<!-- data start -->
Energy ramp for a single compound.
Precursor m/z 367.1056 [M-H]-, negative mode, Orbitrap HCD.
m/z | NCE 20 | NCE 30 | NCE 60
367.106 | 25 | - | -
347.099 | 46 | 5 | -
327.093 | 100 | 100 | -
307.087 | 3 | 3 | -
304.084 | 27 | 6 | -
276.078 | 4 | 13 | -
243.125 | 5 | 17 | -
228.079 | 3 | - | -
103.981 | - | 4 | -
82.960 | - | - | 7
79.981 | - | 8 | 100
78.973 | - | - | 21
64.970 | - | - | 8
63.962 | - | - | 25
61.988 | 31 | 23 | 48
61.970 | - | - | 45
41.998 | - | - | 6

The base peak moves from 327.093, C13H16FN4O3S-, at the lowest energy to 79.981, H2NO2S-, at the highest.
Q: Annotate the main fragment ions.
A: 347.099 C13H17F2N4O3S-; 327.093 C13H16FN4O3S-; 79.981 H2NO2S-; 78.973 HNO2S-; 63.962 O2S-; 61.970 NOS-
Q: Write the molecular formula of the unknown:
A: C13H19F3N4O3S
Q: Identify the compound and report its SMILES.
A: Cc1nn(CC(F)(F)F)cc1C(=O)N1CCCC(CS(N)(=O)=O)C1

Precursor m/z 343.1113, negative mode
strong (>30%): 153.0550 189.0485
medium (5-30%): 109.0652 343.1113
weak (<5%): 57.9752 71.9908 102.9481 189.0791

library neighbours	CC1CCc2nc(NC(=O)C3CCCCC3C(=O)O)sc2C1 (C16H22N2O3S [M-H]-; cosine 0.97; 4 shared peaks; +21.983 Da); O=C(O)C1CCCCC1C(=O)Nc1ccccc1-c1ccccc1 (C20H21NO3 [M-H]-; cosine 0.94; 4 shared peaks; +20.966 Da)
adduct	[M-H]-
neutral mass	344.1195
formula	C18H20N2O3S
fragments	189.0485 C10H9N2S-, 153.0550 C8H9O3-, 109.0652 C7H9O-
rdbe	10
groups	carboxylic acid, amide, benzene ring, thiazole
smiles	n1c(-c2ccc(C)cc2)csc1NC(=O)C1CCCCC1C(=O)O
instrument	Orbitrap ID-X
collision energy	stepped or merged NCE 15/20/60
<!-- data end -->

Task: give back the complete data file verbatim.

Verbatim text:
Energy ramp for a single compound.
Precursor m/z 367.1056 [M-H]-, negative mode, Orbitrap HCD.
m/z | NCE 20 | NCE 30 | NCE 60
367.106 | 25 | - | -
347.099 | 46 | 5 | -
327.093 | 100 | 100 | -
307.087 | 3 | 3 | -
304.084 | 27 | 6 | -
276.078 | 4 | 13 | -
243.125 | 5 | 17 | -
228.079 | 3 | - | -
103.981 | - | 4 | -
82.960 | - | - | 7
79.981 | - | 8 | 100
78.973 | - | - | 21
64.970 | - | - | 8
63.962 | - | - | 25
61.988 | 31 | 23 | 48
61.970 | - | - | 45
41.998 | - | - | 6

The base peak moves from 327.093, C13H16FN4O3S-, at the lowest energy to 79.981, H2NO2S-, at the highest.
Q: Annotate the main fragment ions.
A: 347.099 C13H17F2N4O3S-; 327.093 C13H16FN4O3S-; 79.981 H2NO2S-; 78.973 HNO2S-; 63.962 O2S-; 61.970 NOS-
Q: Write the molecular formula of the unknown:
A: C13H19F3N4O3S
Q: Identify the compound and report its SMILES.
A: Cc1nn(CC(F)(F)F)cc1C(=O)N1CCCC(CS(N)(=O)=O)C1

Precursor m/z 343.1113, negative mode
strong (>30%): 153.0550 189.0485
medium (5-30%): 109.0652 343.1113
weak (<5%): 57.9752 71.9908 102.9481 189.0791

library neighbours	CC1CCc2nc(NC(=O)C3CCCCC3C(=O)O)sc2C1 (C16H22N2O3S [M-H]-; cosine 0.97; 4 shared peaks; +21.983 Da); O=C(O)C1CCCCC1C(=O)Nc1ccccc1-c1ccccc1 (C20H21NO3 [M-H]-; cosine 0.94; 4 shared peaks; +20.966 Da)
adduct	[M-H]-
neutral mass	344.1195
formula	C18H20N2O3S
fragments	189.0485 C10H9N2S-, 153.0550 C8H9O3-, 109.0652 C7H9O-
rdbe	10
groups	carboxylic acid, amide, benzene ring, thiazole
smiles	n1c(-c2ccc(C)cc2)csc1NC(=O)C1CCCCC1C(=O)O
instrument	Orbitrap ID-X
collision energy	stepped or merged NCE 15/20/60